Applicants for an elementary or secondary provisional teaching certificate must complete “at least 20 semester credit hours of theoretical and practical knowledge” that reflect state teaching standards and related proficiencies. Numerous elements of Michigan’s standards address the learning needs of students with disabilities.

Source: Michigan Administrative Code R. 390.1111 and R. 390.1123, Teacher Certification Code

Clinical time in diverse settings/teaching special populations

Every teacher candidate must complete a directed student teaching experience, for a minimum of 12 weeks, which shall engage the applicant in “practical experiences that reflect and support the standards and related proficiencies for entry-level teachers.” For certification purposes, a minimum of 30 clock hours of classroom teaching and observation under the supervision of a teacher preparation institution is equivalent to 1 semester credit hour in directed teaching. State policy does not specify that this clinical time occur in diverse settings teaching special populations.

Source: Michigan Administrative Code R. 390.1124(2) and R. 390.1123(3), Teacher Certification Code

Teacher Preparation – Accountability

Quality of teacher preparation programs

Michigan collects some program-specific, objective data that reflect performance of traditional teacher preparation programs, including teacher evaluation results as part of the “teaching success rate,” licensure test pass rates, program completion rates, and surveys of candidates and supervisors. The MDE publishes Education Preparation Institution Performance Scores on its website. The state also applies transparent, measurable criteria for conferring program approval. More information about 2014 EPI Performance Scores and prior scores are available on the MDE website.

Michigan requires its alternative route programs to report how many teachers were certified and how long they served in the classroom. It also requires them to compare the evaluations of participating teachers to teachers with traditional certification. A report is published on the state’s website.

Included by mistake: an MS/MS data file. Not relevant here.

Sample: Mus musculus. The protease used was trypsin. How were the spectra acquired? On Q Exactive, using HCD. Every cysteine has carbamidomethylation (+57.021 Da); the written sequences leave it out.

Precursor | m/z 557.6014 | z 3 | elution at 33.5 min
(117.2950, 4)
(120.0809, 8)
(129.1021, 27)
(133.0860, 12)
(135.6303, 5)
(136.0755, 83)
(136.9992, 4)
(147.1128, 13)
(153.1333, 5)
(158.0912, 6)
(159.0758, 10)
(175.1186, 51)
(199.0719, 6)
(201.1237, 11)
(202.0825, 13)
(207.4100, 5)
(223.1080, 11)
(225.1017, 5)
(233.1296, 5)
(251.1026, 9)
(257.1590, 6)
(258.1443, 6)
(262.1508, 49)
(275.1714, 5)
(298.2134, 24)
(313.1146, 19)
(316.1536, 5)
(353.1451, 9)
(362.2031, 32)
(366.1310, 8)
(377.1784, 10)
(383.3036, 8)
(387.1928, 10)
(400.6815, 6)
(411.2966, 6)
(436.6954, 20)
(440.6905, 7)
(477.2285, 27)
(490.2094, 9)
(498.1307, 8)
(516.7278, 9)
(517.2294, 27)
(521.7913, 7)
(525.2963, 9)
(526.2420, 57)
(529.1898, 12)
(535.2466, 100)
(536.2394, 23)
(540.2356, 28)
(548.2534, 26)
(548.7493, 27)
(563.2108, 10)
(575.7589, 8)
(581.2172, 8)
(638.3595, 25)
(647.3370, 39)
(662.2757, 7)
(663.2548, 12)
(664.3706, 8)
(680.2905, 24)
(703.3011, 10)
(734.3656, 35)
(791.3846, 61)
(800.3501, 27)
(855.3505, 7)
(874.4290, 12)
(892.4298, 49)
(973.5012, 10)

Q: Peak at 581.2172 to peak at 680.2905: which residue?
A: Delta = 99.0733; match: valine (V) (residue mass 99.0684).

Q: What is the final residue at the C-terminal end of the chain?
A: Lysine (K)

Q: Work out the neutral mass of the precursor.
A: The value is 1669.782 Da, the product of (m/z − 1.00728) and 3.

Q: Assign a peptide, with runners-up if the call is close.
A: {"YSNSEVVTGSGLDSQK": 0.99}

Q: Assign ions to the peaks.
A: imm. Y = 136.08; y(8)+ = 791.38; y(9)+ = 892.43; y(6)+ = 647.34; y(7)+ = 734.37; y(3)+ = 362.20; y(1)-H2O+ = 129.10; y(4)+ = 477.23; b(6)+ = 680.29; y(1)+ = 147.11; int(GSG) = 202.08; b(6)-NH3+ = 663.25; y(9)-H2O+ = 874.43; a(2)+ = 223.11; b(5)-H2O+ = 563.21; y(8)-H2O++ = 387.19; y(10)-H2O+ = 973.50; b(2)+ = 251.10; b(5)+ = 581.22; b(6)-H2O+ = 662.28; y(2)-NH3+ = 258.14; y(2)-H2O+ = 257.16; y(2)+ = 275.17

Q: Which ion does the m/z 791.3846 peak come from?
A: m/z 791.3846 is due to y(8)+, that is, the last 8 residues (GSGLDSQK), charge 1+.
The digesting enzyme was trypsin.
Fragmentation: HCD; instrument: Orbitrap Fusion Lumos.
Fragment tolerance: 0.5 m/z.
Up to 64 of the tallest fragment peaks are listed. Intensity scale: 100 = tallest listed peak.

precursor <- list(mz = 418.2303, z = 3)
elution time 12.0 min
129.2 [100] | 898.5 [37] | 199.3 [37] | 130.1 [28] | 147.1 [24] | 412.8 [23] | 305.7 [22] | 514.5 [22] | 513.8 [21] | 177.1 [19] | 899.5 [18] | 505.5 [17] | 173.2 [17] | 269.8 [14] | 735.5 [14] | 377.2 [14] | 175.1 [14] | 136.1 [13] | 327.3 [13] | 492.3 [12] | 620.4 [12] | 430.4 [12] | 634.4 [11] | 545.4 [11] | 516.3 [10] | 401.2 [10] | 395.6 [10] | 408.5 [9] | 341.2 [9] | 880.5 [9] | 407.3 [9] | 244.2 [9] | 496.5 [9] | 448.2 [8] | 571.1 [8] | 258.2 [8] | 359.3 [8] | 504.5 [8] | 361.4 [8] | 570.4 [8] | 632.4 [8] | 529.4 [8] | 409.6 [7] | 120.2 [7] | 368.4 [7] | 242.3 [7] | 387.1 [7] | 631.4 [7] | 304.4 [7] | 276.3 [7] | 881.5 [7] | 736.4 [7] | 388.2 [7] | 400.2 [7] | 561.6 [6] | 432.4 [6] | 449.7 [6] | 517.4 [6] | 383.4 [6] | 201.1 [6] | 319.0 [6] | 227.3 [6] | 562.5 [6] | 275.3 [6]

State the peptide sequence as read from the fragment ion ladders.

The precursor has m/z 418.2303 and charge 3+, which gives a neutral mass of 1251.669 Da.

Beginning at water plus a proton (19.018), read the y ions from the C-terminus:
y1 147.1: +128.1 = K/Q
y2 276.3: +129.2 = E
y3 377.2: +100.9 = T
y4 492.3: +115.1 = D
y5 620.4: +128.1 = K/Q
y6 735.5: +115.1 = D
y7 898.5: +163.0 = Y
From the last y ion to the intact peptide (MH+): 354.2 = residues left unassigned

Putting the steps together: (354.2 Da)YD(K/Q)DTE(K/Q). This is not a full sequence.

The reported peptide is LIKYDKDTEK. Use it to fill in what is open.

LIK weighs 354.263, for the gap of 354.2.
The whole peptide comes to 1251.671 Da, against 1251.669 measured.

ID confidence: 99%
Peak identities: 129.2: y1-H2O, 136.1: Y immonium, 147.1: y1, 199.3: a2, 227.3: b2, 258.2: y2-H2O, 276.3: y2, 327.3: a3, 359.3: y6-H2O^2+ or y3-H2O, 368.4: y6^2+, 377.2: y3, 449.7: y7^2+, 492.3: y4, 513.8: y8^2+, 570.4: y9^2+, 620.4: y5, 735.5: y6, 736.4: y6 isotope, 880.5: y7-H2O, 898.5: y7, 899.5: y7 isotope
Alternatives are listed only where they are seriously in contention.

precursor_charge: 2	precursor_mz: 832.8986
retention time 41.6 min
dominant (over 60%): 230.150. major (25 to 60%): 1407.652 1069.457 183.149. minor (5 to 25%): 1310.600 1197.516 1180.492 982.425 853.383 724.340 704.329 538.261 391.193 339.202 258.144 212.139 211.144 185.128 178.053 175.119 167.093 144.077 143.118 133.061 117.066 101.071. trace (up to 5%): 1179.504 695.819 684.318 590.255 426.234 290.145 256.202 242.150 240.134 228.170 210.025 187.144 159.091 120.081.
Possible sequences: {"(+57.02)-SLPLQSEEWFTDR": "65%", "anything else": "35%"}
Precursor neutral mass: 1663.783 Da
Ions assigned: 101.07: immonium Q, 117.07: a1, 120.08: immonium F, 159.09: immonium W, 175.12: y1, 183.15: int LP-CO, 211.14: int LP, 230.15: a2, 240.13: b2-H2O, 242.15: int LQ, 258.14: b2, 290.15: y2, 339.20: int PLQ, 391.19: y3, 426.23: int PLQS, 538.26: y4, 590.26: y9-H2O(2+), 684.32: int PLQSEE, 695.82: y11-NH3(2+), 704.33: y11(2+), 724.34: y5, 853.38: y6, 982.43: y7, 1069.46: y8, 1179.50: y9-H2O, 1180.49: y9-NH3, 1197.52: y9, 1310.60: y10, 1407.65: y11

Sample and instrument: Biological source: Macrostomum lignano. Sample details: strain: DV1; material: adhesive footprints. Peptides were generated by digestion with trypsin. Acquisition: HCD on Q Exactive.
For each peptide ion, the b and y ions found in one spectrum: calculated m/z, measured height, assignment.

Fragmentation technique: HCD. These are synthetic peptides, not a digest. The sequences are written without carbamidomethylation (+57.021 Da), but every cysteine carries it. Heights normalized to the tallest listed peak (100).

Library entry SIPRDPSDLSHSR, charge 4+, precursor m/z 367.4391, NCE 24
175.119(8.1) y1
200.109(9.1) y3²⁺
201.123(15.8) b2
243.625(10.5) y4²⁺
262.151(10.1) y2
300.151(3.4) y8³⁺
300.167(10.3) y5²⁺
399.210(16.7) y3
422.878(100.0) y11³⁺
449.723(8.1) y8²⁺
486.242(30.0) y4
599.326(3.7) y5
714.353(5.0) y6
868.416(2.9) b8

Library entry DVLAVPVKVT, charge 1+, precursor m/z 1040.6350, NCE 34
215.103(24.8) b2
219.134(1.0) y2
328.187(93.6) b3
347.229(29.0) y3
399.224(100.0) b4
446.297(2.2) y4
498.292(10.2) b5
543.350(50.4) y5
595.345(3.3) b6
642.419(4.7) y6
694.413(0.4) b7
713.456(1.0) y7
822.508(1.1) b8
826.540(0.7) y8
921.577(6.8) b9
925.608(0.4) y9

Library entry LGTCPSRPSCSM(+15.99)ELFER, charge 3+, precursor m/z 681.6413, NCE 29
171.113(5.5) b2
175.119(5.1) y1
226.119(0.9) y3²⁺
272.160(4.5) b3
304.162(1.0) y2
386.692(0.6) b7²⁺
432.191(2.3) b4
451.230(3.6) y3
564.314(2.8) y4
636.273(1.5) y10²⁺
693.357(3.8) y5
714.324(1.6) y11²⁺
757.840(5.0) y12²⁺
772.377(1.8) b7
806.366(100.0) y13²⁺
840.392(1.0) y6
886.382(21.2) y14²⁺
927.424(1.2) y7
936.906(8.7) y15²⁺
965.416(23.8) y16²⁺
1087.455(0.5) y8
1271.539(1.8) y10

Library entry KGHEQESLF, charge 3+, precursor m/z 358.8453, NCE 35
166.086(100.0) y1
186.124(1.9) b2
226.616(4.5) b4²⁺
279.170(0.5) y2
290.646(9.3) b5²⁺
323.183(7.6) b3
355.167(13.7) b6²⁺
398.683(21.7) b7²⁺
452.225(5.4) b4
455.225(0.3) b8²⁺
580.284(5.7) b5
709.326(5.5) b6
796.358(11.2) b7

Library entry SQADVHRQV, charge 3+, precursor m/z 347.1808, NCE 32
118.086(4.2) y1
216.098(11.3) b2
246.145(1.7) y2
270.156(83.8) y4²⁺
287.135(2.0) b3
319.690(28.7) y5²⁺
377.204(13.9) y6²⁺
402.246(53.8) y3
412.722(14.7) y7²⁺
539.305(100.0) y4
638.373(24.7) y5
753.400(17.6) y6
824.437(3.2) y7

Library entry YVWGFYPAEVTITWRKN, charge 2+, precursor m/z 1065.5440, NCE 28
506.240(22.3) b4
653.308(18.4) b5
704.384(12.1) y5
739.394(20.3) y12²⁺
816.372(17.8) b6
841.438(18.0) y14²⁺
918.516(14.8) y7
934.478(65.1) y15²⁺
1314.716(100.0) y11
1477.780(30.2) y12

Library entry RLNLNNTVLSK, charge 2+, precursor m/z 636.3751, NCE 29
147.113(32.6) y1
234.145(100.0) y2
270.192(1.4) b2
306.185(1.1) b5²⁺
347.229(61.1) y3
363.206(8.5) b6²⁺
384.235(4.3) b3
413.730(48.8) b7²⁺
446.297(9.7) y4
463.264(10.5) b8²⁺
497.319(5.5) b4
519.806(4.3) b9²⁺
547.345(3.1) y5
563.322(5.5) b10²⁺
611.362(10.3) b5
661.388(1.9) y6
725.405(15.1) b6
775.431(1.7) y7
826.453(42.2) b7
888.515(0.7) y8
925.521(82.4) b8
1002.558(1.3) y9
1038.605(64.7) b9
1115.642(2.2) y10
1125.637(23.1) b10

The MDE has agreements with both the Council for the Accreditation of Educator Preparation (CAEP) – as it had with NCATE in the past – and the Teacher Education Accreditation Council (TEAC) regarding the accreditation of in-state educator preparation programs.

Sources:

National Council on Teacher Quality, 2012 State Teacher Policy Yearbook: Improving Teacher Preparation in Michigan

Michigan Department of Education, Educator Preparation Institutions/Programs

Principal Preparation – Program Approval/Accreditation

Require course work in leading a school/district that serves students with disabilities/diverse learners

Michigan requires completion of a state-approved administrator preparation program that requires “a minimum of 18 semester hours of graduate credit, in K-12 school administration.” The Michigan Standards for the Preparation of School Principals requires a “Substantial Field and Clinical Internship Experience,” a six-month, concentrated (9–12 hours per week) internship that includes field experiences within a school-based environment, including assistance from an on-site mentor who has demonstrated experience as an educational leader.

Sources:

Michigan Administrative Code R. 380.107, Administrator Certification Code

Michigan Department of Education, Michigan Standards for the Preparation of School Principals

Principal Preparation – Accountability

Are programs reviewed based on outcomes of graduates’ success? Can school principals be linked back to institutions of higher education and preparation programs?

Our state policy analysis did not identify a state accountability system for school administrator preparation. However, MSBE policies establish an accreditation and five-year review process for these programs.

Source: Michigan Administrative Code R. 380.111, Administrator Certification Code


Teacher and Principal Certification/Licensure

Teacher Certification/Licensure – Structure

Is a specific certificate, license or endorsement related to special education required?

Michigan does not distinguish between elementary and secondary special education teachers. The state offers only a K-12 special education endorsement.

All special education teachers must first earn an initial teaching certificate at either the elementary or secondary level. As a result, elementary special education teachers who earn the initial elementary certificate are held to the same preparation and testing requirements as general elementary teachers. Content testing for secondary teachers depends upon the initial certification. But secondary teachers who hold an initial special education endorsement must have a content minor.

Sources: